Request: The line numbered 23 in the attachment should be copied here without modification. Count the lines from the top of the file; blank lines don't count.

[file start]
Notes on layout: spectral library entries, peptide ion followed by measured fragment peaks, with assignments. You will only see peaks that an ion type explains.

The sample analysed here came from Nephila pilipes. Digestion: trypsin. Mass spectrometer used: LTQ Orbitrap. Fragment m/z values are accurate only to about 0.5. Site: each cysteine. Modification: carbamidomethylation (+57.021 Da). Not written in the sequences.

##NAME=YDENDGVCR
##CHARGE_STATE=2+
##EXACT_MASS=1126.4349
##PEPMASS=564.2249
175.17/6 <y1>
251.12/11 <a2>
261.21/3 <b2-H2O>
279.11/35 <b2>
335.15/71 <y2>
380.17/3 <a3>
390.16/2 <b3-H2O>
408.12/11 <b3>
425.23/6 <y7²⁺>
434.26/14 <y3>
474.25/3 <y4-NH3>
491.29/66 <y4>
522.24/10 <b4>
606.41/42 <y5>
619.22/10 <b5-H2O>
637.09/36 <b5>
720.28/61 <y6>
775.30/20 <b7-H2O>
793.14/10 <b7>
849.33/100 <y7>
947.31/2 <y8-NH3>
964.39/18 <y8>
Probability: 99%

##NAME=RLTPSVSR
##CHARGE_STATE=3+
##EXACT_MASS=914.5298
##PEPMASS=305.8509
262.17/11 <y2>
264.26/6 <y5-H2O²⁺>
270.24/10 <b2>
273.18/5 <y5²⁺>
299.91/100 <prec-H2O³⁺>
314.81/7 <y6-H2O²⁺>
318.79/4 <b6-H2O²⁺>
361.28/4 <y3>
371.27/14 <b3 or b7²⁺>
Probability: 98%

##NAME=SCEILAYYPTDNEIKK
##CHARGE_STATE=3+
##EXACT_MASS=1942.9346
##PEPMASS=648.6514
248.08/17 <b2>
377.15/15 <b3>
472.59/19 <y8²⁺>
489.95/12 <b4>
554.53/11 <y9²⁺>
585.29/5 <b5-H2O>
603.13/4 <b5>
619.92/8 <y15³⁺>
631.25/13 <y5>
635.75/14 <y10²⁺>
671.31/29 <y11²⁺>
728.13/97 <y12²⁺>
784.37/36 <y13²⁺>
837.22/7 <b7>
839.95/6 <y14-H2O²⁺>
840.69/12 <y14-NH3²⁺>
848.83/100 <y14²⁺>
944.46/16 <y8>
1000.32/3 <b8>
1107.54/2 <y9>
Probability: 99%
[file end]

720.28/61 <y6>